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Given integers $v_0,\dots,v_{n-1} \in \mathbb{N}$, I want to find an integer $t>0$, a map $f:\mathbb{N} \times \{0,1,\dots,n-1\} \to \mathbb{N}^t$, and a well-founded order $>_t$ on $\mathbb{N}^t$ such that

$$f(m,i) >_t f(m+v_i,i+_n 1)$$

holds for all $i,m$, where $+_n$ is the addition modulo $n$. I am promised that $v_0+\dots+v_{n-1}<0$. Is there an efficient algorithm to do that?

Explanation and motivation

Let's assume a chain $0 \stackrel{v_0}\to 1 \stackrel{v_2}\to \ldots \stackrel{v_{n-2}}\to n-1 \stackrel{v_{n-1}}\to 0$.

The directed weighted graph above describes how a magnitude $m \in \mathbb{N}$ varies. That is, for transition $i \stackrel{v}{\to} j$, $m$ gets updated with $m+v$. It must hold that $\sum_{i = 1}^n v_i < 0$. Consider the following problem:

Give an assignment of values in $\mathbb{N}^t$ to nodes and an order that decreases at each transition.

That is, if $\text{nodes} = \{0,\ldots,n-1\}$, then f I want to build a map $f:\mathbb{N} \times \text{nodes} \to \mathbb{N}^t$ with $t > 0$ satisfying that:

For each $i \in \text{nodes}$, we have $f(m,i) >_t f(m+v_i, i +_n 1)$

where $>_t$ is a well-founded order on $\mathbb{N}^t$ and $+_n$ is the addition modulo $n$.

Is there an algorithm that can built such an $f$ and $<_t$?

Example (my try):

Assume you have the following chain is given:

$1 \stackrel{+3}{\to} 2 \stackrel{-2}{\to} 3 \stackrel{-2}{\to} 1$

In this case, $+3-2-2 = -1 < 0$.

Let's start at 1.

Since $m$ increases, I will annotate measure $(2,m)$ in $1$ and measure $(1,m)$ in $2$ so that lexicographic order decreases.

At $2$, measure $m$ decreases so I can leave annotation $(1,m)$ as it was.

At $3$, measure $m$ decreases so I can copy annotation $(1,m)$ from $2$.

Coming back to $1$, I have a problem, since I had annotated $(2,m)$ before, but now I have annotated $(1,m)$ and these are clearly different measures.

Can you help me out of this problem?

Note on the meaning of the specification

Just to make sure the specification matches my needs, the problem tries to model how some quatity $m$ varies in a loop of successive function applications. The functions form a loop that ends at $0$. It is guaranteed that when traversing the whole loop, quantity $m$ decreases (according to the variations $v_i$). In each function one have to check that in the next call certain measure $f$ (depending on the parameter $m$) decreases.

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  • $\begingroup$ cstheory.stackexchange.com/q/41405/5038 $\endgroup$ – D.W. Aug 20 '18 at 16:01
  • $\begingroup$ @D.W., it must be natural because it is a measure, the fact is that the process will stop when $m$ gets to be negative, i probably should model that as well, but it is left implicit by the domain of $f$ $\endgroup$ – Rodrigo Aug 20 '18 at 21:25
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Yes. This is possible. $t=1$ suffices. Take

$$\begin{align*} f(m,n-1) &= Cm + D\\ f(m,n-2) &= f(m+v_{n-2},n-1) + 1 = Cm + C v_{n-2} + D + 1\\ f(m,n-3) &= f(m+v_{n-3},n-2) + 1 = Cm + C v_{n-3} + C v_{n-2} + D + 2\\ &\ldots\\ f(m,i) &= Cm + C v_{i} + \dots + C v_{n-2} + D + n-1-i \end{align*}$$

where we take the constant $C>0$ to be at least $n$; we choose a constant $D>0$ that's large enough that the output of $f$ is always positive; we take $t=1$; and we use the standard order on $\mathbb{N}$. Then you can verify that this satisfies all the conditions.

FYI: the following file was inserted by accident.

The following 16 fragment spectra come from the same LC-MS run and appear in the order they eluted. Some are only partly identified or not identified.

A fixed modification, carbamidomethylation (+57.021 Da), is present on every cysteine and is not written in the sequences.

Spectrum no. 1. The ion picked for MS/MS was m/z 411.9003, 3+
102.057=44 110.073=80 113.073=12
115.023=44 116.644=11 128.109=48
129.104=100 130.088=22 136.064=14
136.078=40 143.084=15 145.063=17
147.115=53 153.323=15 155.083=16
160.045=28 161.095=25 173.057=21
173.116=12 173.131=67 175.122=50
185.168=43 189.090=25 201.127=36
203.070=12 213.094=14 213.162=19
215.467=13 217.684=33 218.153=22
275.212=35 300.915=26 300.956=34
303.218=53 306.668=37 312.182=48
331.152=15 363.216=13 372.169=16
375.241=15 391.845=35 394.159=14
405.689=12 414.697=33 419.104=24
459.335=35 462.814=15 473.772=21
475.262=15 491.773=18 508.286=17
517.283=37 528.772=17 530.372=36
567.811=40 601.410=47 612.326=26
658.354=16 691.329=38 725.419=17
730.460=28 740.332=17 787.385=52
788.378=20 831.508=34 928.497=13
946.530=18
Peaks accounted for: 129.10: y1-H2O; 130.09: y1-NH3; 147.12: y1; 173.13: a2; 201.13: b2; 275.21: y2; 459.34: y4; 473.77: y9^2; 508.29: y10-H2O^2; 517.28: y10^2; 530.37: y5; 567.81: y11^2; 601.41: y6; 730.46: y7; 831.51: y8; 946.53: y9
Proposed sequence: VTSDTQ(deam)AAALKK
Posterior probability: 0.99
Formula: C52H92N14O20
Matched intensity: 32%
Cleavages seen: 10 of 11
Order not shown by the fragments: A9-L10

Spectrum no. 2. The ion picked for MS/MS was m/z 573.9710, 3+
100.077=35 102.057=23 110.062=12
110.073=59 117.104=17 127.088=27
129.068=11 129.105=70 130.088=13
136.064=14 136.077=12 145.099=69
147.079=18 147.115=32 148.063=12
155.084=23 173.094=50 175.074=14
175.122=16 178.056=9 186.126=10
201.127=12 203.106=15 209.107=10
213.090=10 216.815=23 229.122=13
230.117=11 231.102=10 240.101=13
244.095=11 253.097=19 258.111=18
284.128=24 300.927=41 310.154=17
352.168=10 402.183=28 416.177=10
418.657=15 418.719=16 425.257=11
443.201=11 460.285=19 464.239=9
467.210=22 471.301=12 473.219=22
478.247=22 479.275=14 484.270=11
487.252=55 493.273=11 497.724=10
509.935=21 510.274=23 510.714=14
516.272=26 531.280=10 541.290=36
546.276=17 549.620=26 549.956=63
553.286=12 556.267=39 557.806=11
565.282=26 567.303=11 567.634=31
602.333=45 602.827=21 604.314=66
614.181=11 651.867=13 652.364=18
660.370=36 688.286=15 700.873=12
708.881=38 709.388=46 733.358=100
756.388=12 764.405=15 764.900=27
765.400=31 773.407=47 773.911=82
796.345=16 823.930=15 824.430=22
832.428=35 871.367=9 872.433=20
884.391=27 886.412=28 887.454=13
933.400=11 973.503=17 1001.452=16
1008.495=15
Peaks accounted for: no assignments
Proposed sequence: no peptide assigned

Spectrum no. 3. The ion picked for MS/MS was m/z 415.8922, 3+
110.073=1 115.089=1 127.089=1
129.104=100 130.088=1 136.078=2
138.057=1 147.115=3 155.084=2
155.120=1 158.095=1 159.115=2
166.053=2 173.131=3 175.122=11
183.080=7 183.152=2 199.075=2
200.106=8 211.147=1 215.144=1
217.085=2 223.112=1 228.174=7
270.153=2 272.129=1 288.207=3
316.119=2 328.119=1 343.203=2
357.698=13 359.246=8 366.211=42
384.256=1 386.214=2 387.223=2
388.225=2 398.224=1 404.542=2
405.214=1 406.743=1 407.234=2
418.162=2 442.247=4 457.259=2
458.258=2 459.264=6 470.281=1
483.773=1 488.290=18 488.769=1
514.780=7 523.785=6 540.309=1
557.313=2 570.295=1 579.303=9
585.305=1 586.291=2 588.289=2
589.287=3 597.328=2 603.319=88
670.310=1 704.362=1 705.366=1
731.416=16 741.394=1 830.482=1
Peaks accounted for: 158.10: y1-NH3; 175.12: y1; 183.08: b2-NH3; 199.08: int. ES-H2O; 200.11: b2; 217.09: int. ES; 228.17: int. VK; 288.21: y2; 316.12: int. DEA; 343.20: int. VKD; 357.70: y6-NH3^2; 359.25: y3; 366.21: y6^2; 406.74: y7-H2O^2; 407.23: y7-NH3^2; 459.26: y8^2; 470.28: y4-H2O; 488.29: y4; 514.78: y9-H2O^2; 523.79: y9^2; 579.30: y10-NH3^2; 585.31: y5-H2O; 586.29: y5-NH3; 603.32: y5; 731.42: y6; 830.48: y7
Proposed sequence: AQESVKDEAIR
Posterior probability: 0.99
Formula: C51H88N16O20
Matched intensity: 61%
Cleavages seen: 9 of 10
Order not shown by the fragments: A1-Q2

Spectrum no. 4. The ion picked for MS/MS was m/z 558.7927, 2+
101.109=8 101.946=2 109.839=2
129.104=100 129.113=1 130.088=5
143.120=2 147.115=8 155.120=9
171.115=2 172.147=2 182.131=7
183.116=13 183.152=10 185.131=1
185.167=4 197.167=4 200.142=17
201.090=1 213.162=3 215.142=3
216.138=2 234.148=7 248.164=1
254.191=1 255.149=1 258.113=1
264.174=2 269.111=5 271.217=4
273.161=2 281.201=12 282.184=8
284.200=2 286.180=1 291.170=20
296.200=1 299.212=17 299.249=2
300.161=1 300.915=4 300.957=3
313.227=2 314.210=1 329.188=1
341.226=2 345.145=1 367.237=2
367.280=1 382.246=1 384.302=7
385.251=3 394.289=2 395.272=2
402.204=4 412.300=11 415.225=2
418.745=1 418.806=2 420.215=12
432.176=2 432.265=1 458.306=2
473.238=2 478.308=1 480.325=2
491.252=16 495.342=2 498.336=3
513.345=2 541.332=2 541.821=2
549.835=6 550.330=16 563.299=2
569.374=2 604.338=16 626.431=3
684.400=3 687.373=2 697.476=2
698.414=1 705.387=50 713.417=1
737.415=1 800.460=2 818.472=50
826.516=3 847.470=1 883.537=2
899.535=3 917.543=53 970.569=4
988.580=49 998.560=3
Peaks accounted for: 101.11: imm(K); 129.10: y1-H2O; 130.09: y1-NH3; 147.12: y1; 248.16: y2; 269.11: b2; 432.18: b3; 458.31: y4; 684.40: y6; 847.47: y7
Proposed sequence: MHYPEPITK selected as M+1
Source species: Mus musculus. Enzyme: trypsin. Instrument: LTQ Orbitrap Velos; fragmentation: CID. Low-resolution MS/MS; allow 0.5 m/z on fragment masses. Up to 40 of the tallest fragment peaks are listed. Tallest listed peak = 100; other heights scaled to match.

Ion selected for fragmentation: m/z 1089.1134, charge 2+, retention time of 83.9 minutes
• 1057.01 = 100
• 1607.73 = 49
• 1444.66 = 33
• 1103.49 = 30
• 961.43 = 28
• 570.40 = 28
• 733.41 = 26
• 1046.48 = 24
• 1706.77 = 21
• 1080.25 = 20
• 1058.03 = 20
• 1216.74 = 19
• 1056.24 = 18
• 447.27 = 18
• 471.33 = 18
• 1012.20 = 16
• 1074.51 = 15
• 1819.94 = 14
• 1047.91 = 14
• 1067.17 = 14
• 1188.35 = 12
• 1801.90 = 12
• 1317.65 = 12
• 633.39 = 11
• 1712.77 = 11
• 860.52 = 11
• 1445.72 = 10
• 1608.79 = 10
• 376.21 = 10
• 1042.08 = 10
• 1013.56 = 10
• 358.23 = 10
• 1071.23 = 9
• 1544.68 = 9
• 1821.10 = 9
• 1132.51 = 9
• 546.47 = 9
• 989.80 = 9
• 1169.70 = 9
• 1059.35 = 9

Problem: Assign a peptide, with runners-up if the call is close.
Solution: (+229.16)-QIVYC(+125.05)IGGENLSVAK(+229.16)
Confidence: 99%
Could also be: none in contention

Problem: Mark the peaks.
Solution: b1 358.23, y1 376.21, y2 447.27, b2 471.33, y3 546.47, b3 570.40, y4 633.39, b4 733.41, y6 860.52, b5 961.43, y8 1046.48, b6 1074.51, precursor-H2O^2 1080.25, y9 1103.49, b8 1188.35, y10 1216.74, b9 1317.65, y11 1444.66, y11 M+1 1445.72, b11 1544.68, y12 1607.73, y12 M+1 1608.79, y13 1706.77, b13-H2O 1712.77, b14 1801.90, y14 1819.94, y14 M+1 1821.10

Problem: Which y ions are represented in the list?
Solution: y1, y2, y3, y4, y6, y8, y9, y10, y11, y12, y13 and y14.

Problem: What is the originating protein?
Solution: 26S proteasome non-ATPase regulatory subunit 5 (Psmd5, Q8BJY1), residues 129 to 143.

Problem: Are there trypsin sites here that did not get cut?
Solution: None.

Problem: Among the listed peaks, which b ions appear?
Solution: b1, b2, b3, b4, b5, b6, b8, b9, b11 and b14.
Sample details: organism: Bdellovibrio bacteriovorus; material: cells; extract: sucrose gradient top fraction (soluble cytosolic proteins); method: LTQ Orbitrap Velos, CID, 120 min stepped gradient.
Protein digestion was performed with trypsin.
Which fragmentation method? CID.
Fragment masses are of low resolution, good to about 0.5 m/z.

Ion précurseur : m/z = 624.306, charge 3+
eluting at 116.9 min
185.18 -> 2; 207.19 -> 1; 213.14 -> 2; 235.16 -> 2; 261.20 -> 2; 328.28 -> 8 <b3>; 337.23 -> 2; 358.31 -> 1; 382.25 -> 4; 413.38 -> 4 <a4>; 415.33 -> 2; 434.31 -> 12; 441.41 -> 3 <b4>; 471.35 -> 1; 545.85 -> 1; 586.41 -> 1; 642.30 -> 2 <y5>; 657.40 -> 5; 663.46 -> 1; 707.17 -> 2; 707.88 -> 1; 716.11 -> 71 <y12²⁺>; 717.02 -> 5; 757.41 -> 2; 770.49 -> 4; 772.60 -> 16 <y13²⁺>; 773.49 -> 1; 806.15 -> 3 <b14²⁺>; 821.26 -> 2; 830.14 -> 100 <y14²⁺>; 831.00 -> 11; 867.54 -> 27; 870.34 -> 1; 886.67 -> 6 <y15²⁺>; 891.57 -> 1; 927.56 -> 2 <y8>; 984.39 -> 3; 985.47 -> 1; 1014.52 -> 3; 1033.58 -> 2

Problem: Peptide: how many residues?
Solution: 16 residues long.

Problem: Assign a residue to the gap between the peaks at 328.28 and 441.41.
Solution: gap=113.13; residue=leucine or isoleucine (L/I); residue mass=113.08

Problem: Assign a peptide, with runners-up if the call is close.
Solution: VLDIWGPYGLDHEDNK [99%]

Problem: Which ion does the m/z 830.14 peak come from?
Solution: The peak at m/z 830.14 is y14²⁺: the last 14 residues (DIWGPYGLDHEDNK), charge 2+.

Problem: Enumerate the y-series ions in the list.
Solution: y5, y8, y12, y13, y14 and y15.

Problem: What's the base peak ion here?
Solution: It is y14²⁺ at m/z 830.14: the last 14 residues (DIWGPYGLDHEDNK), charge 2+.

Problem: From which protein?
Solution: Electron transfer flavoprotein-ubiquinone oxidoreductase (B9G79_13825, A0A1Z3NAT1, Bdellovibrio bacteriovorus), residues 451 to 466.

How do you find this? As always, start with small cases. Start with $n=2$ and see what has to hold of $f$, and try to construct a $f$ that meets the conditions. (One way to ensure that $x>_t y$ is to set $x=y+1$; in the construction above, I used that to construct $f$ that satisfies the condition by definition.) Then try $n=3$. Then generalize. The above definition follows as a straightforward consequence of your requirements; if you choose elements of $f$ in the right order, it becomes routine to fill out the truth table of $f$ so all the requirements are met.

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  • $\begingroup$ @Rodrigo, oops, right you are. See adjusted answer. A linear shift indeed looks like it should suffice. $\endgroup$ – D.W. Aug 20 '18 at 23:40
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I have to post this answer since it is probably what I will implement in practice because it is more extendable to other settings and it can be well encoded in my system by logical formulas. However, I will still refer to D.W.'s approach since is mathematically more appealing and for me as a mathematician opens a lot of questions.

Here is the approach:

One begins with a measure $(m,0)$ at node $0$. And in subsequent nodes, makes reference to the decreased measure $m'$ which is obtained encoding the semantic meaning of transversing the loop one time ($m'$ is an expression, not an explicit number). More precisely, $m'$ will be different at each node: node $0$ takes into account all the loop, node $1$ takes into account the loop from $1$, and so on.

I was probably confused by the fact that my system failed with some of these instances. The problem is that measures need to be positive and again as in the case of D.W. we have to introduce a linear shift that gets all inferred measures to be positive.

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  • $\begingroup$ Problem: what if node 0 == 1? $\endgroup$ – Rodrigo Sep 24 '18 at 22:03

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